A Walt Disney Picture, Written by Rick Jaffa, Amanda Silver, Lauren Hynek, Elizabeth Martin, Directed by Niki Caro.
On the face of it, this is a film you would want to massively champion. A $200 Million Disney blockbuster, featuring an all Asian cast and is the most expensive film ever directed by a woman. However, the film has been dogged by controversies of its own making almost from the outset. It started off reasonably light with the backlash to the removal of songs and major characters from the animated original, and then it quickly got political.
The film’s lead star made comments about the Hong-Kong protests that quickly angered people, and recently the shocking news that part of the film was actually shot in the province of Xinjiang, where internment camps containing up to a million ethnically Turkic citizens are located, and they even thanked that local government in the end credits.
That is a lot to take in, and on top of that add how the pandemic resulted in this film no longer being a cinema release and debuting for extra cost on Disney Plus. However, I have separated myself from all that and I am ready to judge the film on it’s actual merits, and unfortunately, it still isn’t much good.
I will start with the things that I think are definite positives: there is clearly a lot of money on screen with some well done battle sequences and a clear large scale to the film, Tzi Ma is incredibly sympathetic as Mulan’s father and does a great job, and the cameo from original Mulan voice actress Ming-Na Wen is a nice touch and she looks stunning.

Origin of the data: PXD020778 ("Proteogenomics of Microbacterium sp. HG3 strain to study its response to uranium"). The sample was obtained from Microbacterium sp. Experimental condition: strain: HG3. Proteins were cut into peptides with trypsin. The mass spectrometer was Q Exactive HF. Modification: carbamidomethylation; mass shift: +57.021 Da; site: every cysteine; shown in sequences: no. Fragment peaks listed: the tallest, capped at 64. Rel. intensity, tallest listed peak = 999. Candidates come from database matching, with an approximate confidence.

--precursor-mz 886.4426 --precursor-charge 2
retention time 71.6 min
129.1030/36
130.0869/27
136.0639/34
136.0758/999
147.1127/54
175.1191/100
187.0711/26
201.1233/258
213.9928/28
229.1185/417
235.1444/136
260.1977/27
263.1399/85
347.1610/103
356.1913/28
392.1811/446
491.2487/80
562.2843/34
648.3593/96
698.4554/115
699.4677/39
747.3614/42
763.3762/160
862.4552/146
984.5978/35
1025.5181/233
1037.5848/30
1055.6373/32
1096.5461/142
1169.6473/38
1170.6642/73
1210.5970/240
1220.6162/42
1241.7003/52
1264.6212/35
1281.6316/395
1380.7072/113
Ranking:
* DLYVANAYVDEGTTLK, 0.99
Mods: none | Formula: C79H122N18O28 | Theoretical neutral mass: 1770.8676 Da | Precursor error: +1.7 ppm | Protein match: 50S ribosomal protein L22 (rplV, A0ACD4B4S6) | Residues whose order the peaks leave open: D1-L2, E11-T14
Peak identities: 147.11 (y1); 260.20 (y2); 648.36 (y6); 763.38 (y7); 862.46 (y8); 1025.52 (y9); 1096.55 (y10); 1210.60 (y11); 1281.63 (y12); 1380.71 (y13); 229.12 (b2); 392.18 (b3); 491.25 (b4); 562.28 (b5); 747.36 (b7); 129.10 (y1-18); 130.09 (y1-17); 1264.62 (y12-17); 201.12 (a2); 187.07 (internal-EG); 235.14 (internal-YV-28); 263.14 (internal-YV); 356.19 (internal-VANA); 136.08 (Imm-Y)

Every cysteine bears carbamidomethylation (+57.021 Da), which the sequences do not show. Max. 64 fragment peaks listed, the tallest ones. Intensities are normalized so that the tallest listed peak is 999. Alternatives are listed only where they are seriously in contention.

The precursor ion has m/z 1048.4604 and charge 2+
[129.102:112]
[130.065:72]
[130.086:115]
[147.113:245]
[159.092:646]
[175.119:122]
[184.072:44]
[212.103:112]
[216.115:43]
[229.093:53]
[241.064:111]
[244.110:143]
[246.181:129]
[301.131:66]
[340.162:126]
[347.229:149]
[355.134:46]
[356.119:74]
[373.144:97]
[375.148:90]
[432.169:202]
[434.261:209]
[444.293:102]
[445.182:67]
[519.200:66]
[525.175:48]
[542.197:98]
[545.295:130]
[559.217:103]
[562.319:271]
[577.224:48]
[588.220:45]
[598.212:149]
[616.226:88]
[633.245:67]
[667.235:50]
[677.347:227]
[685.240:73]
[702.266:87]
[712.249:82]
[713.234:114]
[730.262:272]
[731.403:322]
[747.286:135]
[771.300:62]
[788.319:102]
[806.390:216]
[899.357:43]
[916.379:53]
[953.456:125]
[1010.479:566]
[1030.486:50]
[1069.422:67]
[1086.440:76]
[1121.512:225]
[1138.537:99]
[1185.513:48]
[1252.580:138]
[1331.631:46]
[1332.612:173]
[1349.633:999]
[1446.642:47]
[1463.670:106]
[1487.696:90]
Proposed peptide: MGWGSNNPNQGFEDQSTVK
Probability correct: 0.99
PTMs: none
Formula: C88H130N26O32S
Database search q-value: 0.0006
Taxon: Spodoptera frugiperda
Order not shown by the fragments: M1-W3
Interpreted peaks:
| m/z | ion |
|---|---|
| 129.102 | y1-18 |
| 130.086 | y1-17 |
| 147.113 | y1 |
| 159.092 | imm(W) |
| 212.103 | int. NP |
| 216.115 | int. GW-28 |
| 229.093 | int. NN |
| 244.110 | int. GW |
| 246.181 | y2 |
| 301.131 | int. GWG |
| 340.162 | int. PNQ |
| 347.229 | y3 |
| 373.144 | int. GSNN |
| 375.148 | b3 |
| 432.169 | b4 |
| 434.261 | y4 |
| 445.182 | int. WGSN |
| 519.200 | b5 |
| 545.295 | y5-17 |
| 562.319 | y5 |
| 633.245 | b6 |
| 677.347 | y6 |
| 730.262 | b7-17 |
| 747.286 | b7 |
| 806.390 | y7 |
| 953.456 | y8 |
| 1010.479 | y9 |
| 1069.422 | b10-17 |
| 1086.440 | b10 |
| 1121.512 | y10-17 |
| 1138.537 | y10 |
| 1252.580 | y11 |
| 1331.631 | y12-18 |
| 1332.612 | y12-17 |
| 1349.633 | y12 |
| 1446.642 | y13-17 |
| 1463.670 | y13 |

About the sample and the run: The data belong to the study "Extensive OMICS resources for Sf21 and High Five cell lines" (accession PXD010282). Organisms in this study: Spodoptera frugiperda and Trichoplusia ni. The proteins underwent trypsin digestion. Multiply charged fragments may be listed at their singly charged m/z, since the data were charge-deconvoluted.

However, the rest of the elements of the film are not up to scratch. The songs are gone in order to make it a more ‘serious’ film and yet it leaves it feeling entirely soulless, and I was left feeling almost no emotional stakes throughout the film.
This might be down to: a predictable and uninspired script, mostly poor acting across the board that often feels stilted and unnatural, some action scenes that seem almost like parodies of generic Kung-Fu films, and the annoying fact that unlike in the original version, there is simply no way the main character here would’ve passed for a man at any stage.
It is likely this elements frustrated me more than usual due to the potential there was to do something really special here, and how that potential has been wasted in the most part in a film that really can only be proud of its visuals and scale.
Rating = 2/5